8. ^ Carl Waldman, Catherine Mason. Encyclopedia of European Peoples. Infobase Publishing, 2006. P. 42.
  9. ^ Kevin Duffy. Who Were the Celts? Barnes & Noble Publishing, 1996. P. 20.
  10. ^ Suda Lorena Bane, Ralph Haswell Lutz. Organization of American Relief in Europe, 1918-1919: Including Negotiations Leading Up to the Establishment of the Office of Director General of Relief at Paris by the Allied and Associated Powers. Stanford University Press, 1943. P. 119.
  11. ^ Macartney 1926, p. 112.
  12. ^ Carsten 1986, p. 3.
  13. ^ Diamant 1957, p. 603.
  14. ^ Bijman 2009, pp. 7–8.
  15. ^ "Österreicher fühlen sich heute als Nation", Der Standard, 12 March 2008 

Bibliography[edit]

Beniston, Judith (2003). " 'Hitler's First Victim'? — Memory and Representation in Post-War Austria: Introduction". Austrian Studies 11: 1–13. JSTOR 27944673. 
Bijman, R. C. (2009). Clerical Fascism?: A Controversial Concept and its Use. MA thesis. Utrecht: Utrecht University. 
Bruckmüller, Ernst (1993). "The national identity of the Austrians". In Mikuláš Teich and Roy Porter, eds., The National Question in Europe in Historical Context (pp. 196–227). Cambridge: Cambridge University Press. ISBN 978-0-521-36441-6.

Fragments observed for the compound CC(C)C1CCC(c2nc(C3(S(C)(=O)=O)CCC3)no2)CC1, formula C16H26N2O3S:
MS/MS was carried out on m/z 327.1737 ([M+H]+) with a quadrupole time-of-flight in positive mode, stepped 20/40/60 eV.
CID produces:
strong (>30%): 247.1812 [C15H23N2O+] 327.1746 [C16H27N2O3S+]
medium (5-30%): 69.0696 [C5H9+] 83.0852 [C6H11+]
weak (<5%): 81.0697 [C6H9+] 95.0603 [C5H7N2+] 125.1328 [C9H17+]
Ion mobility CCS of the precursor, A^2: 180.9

Carsten, F. L. (1986). The First Austrian Republic, 1918–1938: A Study Based on British and Austrian Documents. Aldershot: Gower. ISBN 978-0-566-05162-3. 
Diamant, Alfred (1957). "Austrian Catholics and the First Republic, 1918–1934: A Study in Anti-Democratic Thought". The Western Political Quarterly 10 (3): 603–633. JSTOR 443538. 
Macartney, C. A. (1926). The Social Revolution in Austria. Cambridge: Cambridge University Press. 
Motyl, Alexander J. (2001). Encyclopedia of Nationalism, Volume II. Academic Press. ISBN 0-12-227230-7. 
Wodak, Ruth; de Cilia, Rudolf; Reisigl, Martin; Liebhart, Karin (2009). The Discursive Construction of National Identity (Second ed.). Edinburgh: Edinburgh University Press. ISBN 978-0-7486-3726-3.